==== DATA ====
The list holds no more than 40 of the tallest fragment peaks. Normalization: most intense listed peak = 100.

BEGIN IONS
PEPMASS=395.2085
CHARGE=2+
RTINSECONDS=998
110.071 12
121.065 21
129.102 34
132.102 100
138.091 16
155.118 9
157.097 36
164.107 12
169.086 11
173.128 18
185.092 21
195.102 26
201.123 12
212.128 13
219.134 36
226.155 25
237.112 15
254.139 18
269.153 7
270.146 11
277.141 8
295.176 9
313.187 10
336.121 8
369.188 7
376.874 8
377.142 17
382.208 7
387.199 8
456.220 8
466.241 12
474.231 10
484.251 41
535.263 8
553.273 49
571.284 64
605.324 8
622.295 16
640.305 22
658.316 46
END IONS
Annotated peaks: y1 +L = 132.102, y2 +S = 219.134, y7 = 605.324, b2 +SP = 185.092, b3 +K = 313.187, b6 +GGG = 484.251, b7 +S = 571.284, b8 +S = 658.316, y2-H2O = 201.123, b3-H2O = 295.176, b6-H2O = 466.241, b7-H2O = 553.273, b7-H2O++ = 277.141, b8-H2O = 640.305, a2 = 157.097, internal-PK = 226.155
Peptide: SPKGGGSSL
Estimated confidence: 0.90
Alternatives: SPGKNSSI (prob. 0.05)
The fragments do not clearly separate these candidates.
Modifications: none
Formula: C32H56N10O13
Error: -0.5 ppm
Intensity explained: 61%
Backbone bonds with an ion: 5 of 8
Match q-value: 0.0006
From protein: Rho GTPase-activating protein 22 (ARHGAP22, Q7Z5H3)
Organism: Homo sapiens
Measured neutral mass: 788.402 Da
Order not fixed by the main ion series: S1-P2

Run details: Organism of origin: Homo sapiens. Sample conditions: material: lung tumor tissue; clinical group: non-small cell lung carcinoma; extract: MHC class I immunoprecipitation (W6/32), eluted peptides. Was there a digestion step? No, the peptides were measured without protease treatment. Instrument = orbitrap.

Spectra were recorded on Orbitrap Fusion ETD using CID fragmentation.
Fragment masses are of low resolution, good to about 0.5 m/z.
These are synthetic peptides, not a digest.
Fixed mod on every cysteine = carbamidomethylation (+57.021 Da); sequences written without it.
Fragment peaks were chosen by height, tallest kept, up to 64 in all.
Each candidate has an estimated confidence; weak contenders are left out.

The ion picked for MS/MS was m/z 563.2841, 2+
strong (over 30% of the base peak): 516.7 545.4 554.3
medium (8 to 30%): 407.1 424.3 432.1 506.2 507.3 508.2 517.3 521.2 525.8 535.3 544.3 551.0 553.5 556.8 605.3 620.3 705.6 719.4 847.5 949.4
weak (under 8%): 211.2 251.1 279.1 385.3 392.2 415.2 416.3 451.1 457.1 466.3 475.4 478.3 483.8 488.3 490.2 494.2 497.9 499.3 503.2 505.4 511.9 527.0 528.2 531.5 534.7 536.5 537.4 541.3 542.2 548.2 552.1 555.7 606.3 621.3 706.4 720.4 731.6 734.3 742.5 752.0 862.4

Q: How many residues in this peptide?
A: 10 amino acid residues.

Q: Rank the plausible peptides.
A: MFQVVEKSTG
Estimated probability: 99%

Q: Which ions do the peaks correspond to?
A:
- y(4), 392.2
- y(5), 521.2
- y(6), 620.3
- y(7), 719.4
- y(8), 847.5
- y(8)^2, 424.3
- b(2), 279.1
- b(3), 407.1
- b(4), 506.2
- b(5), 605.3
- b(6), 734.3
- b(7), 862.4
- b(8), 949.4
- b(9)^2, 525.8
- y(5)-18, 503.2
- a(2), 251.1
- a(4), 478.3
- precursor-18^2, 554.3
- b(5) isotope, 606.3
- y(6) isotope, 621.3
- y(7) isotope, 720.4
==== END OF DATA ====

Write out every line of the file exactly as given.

The list holds no more than 40 of the tallest fragment peaks. Normalization: most intense listed peak = 100.

BEGIN IONS
PEPMASS=395.2085
CHARGE=2+
RTINSECONDS=998
110.071 12
121.065 21
129.102 34
132.102 100
138.091 16
155.118 9
157.097 36
164.107 12
169.086 11
173.128 18
185.092 21
195.102 26
201.123 12
212.128 13
219.134 36
226.155 25
237.112 15
254.139 18
269.153 7
270.146 11
277.141 8
295.176 9
313.187 10
336.121 8
369.188 7
376.874 8
377.142 17
382.208 7
387.199 8
456.220 8
466.241 12
474.231 10
484.251 41
535.263 8
553.273 49
571.284 64
605.324 8
622.295 16
640.305 22
658.316 46
END IONS
Annotated peaks: y1 +L = 132.102, y2 +S = 219.134, y7 = 605.324, b2 +SP = 185.092, b3 +K = 313.187, b6 +GGG = 484.251, b7 +S = 571.284, b8 +S = 658.316, y2-H2O = 201.123, b3-H2O = 295.176, b6-H2O = 466.241, b7-H2O = 553.273, b7-H2O++ = 277.141, b8-H2O = 640.305, a2 = 157.097, internal-PK = 226.155
Peptide: SPKGGGSSL
Estimated confidence: 0.90
Alternatives: SPGKNSSI (prob. 0.05)
The fragments do not clearly separate these candidates.
Modifications: none
Formula: C32H56N10O13
Error: -0.5 ppm
Intensity explained: 61%
Backbone bonds with an ion: 5 of 8
Match q-value: 0.0006
From protein: Rho GTPase-activating protein 22 (ARHGAP22, Q7Z5H3)
Organism: Homo sapiens
Measured neutral mass: 788.402 Da
Order not fixed by the main ion series: S1-P2

Run details: Organism of origin: Homo sapiens. Sample conditions: material: lung tumor tissue; clinical group: non-small cell lung carcinoma; extract: MHC class I immunoprecipitation (W6/32), eluted peptides. Was there a digestion step? No, the peptides were measured without protease treatment. Instrument = orbitrap.

Spectra were recorded on Orbitrap Fusion ETD using CID fragmentation.
Fragment masses are of low resolution, good to about 0.5 m/z.
These are synthetic peptides, not a digest.
Fixed mod on every cysteine = carbamidomethylation (+57.021 Da); sequences written without it.
Fragment peaks were chosen by height, tallest kept, up to 64 in all.
Each candidate has an estimated confidence; weak contenders are left out.

The ion picked for MS/MS was m/z 563.2841, 2+
strong (over 30% of the base peak): 516.7 545.4 554.3
medium (8 to 30%): 407.1 424.3 432.1 506.2 507.3 508.2 517.3 521.2 525.8 535.3 544.3 551.0 553.5 556.8 605.3 620.3 705.6 719.4 847.5 949.4
weak (under 8%): 211.2 251.1 279.1 385.3 392.2 415.2 416.3 451.1 457.1 466.3 475.4 478.3 483.8 488.3 490.2 494.2 497.9 499.3 503.2 505.4 511.9 527.0 528.2 531.5 534.7 536.5 537.4 541.3 542.2 548.2 552.1 555.7 606.3 621.3 706.4 720.4 731.6 734.3 742.5 752.0 862.4

Q: How many residues in this peptide?
A: 10 amino acid residues.

Q: Rank the plausible peptides.
A: MFQVVEKSTG
Estimated probability: 99%

Q: Which ions do the peaks correspond to?
A:
- y(4), 392.2
- y(5), 521.2
- y(6), 620.3
- y(7), 719.4
- y(8), 847.5
- y(8)^2, 424.3
- b(2), 279.1
- b(3), 407.1
- b(4), 506.2
- b(5), 605.3
- b(6), 734.3
- b(7), 862.4
- b(8), 949.4
- b(9)^2, 525.8
- y(5)-18, 503.2
- a(2), 251.1
- a(4), 478.3
- precursor-18^2, 554.3
- b(5) isotope, 606.3
- y(6) isotope, 621.3
- y(7) isotope, 720.4